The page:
DiMaso tries to con them into thinking he will let them go after they help him catch some bigger fish. And as they go trolling, they begin to catch bigger and bigger ones. The mayor of Camden NJ is a small fry compared to some of these, and certainly to the creatures still lurking in the depths. And some of those monsters down there promise not to come docilely into the boat. Richie knows this, and warns DiMaso that soon they will be playing with people who play for keeps, but DiMaso, blinded by ambition (and who puts his hair in curlers, in hilarious counterpoint to Rosenfeld’s rug and comb-over routine), is hearing none of it.
The movie, which turns at some point into a pretty benign shaggy dog story (I never really thought anyone was going to get whacked, and they don’t) about who can pull off the biggest con, has great acting. It must be hard to act like someone who is acting, but Cooper and Bale and Adams pull it off. Each one tells him or herself that what he or she is doing is really for someone else. And of course, they are full of shit. But like a good televangelist, they manage to delude themselves as well as those they are duping. And when Rosenfeld tells DiMaso that everything is grey, not black and white, you realize, uncomfortably, that most of the time that is right. Everyone is selling something, and the best way to get something for nothing is to take advantage of someone who thinks they are getting something for nothing. And this kind of deception is not the sole province of criminals. Even if we are not breaking the law, we constantly, even if we don’t realize it, adjust our image to reflect back to people what we think they need to see in us, to have them see in us what will allow us to get what we want from them. And the late 70’s were nothing if not superficial and glitzy, all about appearances. Studio 54. The Bee Gees (thank God for the divine counterbalance the Ramones and the Sex Pistols provided). The coming of Ronald Reagan, movie star, to the White House. Style over substance.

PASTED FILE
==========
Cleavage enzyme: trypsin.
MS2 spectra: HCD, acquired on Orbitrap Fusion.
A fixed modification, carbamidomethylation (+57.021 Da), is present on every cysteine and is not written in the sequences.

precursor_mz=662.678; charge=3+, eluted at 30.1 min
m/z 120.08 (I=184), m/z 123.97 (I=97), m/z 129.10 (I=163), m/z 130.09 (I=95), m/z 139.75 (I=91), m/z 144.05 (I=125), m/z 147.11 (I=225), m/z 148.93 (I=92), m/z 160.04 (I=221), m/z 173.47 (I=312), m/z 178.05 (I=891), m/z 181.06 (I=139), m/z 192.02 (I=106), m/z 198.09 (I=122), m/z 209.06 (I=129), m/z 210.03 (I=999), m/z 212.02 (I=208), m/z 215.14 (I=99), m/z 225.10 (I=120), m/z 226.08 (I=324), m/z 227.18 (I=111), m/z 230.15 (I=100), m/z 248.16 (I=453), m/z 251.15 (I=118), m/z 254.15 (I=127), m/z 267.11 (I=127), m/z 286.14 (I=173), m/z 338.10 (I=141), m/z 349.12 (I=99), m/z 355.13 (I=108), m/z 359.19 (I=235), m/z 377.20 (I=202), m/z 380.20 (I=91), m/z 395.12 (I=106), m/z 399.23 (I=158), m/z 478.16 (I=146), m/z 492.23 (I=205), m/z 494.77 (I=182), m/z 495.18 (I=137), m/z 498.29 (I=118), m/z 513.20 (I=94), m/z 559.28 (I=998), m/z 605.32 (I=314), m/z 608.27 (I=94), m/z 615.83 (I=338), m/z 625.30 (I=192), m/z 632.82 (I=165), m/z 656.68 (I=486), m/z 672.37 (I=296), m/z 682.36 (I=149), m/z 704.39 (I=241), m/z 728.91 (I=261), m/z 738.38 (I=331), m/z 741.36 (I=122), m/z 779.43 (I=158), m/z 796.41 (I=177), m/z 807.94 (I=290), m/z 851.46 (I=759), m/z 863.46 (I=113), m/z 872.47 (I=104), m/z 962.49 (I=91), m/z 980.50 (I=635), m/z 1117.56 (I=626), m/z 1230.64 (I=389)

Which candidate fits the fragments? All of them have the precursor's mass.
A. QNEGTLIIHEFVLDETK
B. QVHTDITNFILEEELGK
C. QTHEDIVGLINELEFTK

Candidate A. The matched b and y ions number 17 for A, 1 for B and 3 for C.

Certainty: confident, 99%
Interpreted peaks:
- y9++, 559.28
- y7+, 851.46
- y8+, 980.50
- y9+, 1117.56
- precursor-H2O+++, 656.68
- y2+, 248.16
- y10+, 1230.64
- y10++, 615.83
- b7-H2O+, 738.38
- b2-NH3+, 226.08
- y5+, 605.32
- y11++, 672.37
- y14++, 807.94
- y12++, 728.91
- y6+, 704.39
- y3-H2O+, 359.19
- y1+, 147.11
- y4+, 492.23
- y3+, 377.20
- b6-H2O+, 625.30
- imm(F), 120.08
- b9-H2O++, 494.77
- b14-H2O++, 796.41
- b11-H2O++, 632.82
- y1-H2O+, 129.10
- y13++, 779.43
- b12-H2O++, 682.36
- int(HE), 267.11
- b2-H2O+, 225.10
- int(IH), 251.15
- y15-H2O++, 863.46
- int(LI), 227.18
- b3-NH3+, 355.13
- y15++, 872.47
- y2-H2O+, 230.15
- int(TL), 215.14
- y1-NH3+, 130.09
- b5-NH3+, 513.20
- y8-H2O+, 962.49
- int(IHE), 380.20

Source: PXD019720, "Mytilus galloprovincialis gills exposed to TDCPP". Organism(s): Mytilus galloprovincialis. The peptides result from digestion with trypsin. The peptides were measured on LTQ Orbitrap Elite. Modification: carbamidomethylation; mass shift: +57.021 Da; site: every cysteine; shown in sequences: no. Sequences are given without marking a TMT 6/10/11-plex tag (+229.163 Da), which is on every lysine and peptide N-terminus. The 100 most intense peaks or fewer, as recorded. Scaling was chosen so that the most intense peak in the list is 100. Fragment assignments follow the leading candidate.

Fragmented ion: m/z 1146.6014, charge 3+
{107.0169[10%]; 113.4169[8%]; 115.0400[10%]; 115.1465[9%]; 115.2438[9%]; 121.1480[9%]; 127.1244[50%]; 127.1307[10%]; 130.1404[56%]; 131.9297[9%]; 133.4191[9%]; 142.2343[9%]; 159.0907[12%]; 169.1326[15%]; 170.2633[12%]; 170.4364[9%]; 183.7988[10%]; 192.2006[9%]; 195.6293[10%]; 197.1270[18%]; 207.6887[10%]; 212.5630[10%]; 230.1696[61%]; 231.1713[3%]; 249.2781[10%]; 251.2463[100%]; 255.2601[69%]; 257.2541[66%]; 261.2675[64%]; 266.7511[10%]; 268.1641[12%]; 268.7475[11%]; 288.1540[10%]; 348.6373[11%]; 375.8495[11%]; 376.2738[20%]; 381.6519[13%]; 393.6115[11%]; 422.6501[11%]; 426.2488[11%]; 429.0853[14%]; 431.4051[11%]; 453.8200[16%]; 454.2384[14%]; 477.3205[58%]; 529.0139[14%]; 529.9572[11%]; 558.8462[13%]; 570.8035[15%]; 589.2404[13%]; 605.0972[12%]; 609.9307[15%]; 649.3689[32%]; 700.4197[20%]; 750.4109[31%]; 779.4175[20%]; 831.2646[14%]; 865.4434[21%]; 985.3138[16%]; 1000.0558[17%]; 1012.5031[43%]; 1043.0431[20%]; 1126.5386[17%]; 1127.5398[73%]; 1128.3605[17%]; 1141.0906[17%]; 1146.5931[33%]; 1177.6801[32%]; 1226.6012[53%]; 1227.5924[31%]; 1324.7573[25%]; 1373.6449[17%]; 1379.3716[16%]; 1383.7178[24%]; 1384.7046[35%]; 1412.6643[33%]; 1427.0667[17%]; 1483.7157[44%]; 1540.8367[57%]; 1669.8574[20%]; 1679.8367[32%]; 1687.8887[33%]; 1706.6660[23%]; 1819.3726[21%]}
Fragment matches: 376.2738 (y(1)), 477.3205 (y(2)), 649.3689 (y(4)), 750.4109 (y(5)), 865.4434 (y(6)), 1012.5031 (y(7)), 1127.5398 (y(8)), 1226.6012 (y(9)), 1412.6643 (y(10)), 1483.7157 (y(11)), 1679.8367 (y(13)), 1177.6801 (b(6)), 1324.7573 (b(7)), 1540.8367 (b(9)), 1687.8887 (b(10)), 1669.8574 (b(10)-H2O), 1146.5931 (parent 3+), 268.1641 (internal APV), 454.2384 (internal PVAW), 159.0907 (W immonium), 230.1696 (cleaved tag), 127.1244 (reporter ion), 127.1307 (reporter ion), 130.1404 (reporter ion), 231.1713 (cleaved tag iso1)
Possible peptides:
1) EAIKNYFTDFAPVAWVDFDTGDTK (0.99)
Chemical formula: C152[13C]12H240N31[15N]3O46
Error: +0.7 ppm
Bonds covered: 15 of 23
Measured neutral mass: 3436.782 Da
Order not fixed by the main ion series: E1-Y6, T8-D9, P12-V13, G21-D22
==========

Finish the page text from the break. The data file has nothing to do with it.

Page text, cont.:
So, is life really all about who you are inside, or what you look like on the outside? Take a look at who goes to jail and who gets off in this movie. There may be some answers to that question found there.
© 2015 Mike Welch